41. FLORIDO, ADRIAN. "Calls For Justice In Tasing Death". Retrieved 22 July 2012.<templatestyles src="Module:Citation/CS1/styles.css"></templatestyles>
  42. 42.0 42.1 "PBS Need to Know, Crossing the Line". Retrieved 22 July 2012.<templatestyles src="Module:Citation/CS1/styles.css"></templatestyles>
  43. "PBS Need to Know, Crossing the Line part 2". Retrieved 22 July 2012.<templatestyles src="Module:Citation/CS1/styles.css"></templatestyles>
  44. "Mexican teen shot to death by U.S. Border Patrol agent". Retrieved 3 September 2010.<templatestyles src="Module:Citation/CS1/styles.css"></templatestyles>
  45. Time McGirk: Border Clash. Time Magazine, June 26, 2000.
  46. The Independent (May 20, 2000): Mexico asks UN for help to stop ranch 'posses' hunting migrants[1]
  47. The Independent (24 May 2000): UN envoy is sent to investigate Rio Grande shootings by posses of vigilante ranchers
  48. John Gonzalez. Rancher Convicted in Immigrant's Death. Houston Chronicle (Reuters), August 25, 2001. Alternative source.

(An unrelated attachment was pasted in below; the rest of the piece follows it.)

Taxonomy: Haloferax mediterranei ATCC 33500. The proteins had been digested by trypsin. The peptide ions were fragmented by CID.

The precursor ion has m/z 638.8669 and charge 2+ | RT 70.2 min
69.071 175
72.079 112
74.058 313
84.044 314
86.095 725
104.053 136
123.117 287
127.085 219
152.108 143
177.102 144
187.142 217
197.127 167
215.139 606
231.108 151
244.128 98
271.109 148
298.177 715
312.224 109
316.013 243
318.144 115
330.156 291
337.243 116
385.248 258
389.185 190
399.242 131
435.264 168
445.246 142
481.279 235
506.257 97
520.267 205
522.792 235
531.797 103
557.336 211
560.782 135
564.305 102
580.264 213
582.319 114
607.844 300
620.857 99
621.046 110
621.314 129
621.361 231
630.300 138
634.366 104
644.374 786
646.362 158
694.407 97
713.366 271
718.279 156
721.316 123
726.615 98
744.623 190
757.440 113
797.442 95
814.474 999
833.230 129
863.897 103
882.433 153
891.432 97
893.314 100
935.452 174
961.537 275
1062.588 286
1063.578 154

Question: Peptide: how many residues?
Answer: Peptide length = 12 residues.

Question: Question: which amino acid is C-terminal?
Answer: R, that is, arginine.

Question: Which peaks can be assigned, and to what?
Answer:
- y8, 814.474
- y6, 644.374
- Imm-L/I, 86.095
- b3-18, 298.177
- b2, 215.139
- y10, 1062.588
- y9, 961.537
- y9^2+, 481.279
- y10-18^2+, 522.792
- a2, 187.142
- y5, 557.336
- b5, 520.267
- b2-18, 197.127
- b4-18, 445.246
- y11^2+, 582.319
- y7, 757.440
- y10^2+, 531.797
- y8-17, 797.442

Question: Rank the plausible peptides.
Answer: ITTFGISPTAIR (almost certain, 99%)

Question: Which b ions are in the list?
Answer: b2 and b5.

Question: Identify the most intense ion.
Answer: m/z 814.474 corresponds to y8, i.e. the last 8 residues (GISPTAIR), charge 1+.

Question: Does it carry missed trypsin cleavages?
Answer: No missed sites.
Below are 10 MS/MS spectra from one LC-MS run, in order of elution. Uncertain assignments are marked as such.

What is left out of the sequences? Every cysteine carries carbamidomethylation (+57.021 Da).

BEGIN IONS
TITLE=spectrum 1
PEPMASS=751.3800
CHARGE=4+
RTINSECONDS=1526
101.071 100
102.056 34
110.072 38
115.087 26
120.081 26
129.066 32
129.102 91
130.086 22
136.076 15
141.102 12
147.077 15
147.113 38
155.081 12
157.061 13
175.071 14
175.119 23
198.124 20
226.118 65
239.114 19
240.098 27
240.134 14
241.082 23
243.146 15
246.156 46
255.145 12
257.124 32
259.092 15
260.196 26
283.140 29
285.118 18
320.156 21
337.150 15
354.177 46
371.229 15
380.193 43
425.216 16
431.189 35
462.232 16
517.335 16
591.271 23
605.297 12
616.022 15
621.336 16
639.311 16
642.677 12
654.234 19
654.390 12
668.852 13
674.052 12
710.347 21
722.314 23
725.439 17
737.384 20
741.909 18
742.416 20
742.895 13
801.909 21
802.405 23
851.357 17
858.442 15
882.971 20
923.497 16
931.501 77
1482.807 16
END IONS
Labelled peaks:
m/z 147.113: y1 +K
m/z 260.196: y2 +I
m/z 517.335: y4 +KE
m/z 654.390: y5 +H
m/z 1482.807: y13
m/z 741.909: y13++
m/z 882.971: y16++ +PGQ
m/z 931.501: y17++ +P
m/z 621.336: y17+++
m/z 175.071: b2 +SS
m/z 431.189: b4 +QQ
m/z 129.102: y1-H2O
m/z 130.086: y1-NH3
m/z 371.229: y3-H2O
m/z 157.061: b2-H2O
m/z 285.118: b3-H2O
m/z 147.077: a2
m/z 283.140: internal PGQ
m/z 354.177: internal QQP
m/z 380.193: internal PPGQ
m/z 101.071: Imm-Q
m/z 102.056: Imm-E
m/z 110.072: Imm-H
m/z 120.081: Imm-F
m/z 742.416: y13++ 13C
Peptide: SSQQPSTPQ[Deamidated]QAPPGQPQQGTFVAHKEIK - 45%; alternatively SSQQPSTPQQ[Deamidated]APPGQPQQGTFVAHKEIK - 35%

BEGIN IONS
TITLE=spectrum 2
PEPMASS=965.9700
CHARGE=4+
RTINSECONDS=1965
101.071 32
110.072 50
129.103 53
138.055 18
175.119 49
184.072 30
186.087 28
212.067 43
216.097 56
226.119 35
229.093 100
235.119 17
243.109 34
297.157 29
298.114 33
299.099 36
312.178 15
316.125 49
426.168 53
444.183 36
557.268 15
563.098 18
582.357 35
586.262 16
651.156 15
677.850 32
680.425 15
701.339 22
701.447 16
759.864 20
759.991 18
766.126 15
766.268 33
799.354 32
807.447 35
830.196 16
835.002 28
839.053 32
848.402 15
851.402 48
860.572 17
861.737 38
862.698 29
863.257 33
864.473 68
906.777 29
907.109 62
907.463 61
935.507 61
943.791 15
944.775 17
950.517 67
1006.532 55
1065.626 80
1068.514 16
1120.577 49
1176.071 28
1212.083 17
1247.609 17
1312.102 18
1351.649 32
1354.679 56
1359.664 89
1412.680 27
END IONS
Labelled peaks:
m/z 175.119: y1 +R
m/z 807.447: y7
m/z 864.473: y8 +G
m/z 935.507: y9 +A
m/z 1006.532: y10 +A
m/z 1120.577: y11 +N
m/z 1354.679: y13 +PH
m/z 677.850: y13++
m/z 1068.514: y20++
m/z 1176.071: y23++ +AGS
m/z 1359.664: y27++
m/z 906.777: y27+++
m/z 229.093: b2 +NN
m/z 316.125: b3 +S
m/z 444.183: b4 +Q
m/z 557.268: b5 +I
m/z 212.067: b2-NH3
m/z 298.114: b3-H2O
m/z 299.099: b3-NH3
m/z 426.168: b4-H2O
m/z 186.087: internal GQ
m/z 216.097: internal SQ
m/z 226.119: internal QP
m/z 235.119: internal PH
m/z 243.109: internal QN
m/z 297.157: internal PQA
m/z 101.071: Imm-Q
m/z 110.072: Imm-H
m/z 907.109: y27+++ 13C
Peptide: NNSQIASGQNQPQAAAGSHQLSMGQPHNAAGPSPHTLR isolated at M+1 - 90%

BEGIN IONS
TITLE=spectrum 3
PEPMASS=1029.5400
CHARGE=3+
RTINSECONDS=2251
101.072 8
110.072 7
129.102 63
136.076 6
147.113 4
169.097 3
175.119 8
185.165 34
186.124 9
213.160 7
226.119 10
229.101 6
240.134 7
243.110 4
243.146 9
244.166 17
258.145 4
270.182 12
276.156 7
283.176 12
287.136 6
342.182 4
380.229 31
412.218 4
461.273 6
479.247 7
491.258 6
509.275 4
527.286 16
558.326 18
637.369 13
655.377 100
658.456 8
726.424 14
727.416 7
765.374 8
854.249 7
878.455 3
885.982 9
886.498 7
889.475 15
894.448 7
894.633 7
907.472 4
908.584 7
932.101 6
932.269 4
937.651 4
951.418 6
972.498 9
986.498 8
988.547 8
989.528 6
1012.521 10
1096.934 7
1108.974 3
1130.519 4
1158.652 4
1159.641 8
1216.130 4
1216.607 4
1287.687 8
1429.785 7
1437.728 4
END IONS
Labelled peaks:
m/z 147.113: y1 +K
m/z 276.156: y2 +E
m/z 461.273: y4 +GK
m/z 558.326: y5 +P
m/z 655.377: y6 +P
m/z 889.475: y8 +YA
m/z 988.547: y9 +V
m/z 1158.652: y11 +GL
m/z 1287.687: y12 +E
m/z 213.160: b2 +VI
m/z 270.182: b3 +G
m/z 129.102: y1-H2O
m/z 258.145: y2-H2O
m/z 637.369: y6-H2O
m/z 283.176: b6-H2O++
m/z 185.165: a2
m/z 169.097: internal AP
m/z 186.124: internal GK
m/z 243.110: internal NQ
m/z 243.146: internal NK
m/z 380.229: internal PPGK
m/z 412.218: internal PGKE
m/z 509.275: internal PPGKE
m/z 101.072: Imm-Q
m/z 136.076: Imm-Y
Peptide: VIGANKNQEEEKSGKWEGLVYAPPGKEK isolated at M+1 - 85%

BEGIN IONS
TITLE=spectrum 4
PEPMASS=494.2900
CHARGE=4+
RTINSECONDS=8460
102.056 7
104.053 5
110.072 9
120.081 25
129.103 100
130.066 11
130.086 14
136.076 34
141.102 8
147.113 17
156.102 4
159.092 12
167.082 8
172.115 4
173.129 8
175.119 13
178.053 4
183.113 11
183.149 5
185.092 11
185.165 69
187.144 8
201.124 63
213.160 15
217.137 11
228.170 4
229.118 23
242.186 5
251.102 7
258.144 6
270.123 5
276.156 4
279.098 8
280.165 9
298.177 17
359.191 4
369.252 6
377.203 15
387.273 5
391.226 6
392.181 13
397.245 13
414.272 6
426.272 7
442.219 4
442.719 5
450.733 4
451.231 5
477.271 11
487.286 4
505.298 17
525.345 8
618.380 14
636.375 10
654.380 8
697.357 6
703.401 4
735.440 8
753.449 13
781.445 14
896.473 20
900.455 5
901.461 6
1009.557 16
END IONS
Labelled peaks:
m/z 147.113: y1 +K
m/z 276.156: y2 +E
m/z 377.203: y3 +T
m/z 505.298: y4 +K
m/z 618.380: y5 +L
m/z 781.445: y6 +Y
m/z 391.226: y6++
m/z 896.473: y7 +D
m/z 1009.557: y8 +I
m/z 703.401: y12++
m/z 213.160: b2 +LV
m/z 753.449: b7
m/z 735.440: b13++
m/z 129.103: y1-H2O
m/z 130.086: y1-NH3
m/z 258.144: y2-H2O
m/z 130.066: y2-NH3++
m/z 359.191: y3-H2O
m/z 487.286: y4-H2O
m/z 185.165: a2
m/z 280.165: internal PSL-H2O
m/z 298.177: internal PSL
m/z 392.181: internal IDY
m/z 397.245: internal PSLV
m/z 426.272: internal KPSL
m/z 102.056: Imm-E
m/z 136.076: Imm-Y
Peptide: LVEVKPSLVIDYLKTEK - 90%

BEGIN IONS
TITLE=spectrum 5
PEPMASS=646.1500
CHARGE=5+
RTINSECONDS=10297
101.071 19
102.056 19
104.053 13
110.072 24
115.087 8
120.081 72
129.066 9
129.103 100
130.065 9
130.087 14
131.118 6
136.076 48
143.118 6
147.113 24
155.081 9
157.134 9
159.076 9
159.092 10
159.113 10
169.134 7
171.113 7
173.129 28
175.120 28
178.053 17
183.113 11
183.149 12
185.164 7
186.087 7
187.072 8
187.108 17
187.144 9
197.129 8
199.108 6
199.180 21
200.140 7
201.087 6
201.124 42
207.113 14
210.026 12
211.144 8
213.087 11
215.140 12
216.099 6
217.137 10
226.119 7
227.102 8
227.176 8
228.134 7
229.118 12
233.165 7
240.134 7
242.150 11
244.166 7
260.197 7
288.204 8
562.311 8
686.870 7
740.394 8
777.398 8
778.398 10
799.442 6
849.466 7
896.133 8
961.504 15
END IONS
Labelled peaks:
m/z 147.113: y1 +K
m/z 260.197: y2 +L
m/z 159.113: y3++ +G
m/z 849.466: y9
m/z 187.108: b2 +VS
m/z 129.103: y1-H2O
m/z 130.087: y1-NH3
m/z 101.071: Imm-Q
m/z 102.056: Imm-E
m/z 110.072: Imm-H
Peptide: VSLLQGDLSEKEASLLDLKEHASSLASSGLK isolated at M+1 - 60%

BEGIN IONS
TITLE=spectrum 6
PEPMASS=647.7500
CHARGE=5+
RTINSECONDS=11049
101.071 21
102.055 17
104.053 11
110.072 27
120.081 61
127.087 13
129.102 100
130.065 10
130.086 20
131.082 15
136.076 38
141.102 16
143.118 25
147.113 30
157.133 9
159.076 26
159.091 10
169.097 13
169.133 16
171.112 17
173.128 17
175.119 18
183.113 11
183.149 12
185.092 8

49. Pauline Arrillaga: Border war. Associated Press. August 20, 2000
  50. Archibold, Randal C. (2007-02-09). "Illegal Immigrants Slain in an Attack in Arizona". The New York Times. Retrieved 2008-07-31.<templatestyles src="Module:Citation/CS1/styles.css"></templatestyles>
  51. "Immigrant deaths surge in South Texas county". The Associated Press. 21 December 2012. Retrieved 20 February 2014.<templatestyles src="Module:Citation/CS1/styles.css"></templatestyles>
  52. "Follow-up to the Guillermo Martínez Rodríguez case". Secretaría de Relaciones Exteriores - México. 2006-01-05. Archived from the original on September 27, 2007. Retrieved 2008-07-31.<templatestyles src="Module:Citation/CS1/styles.css"></templatestyles>

External links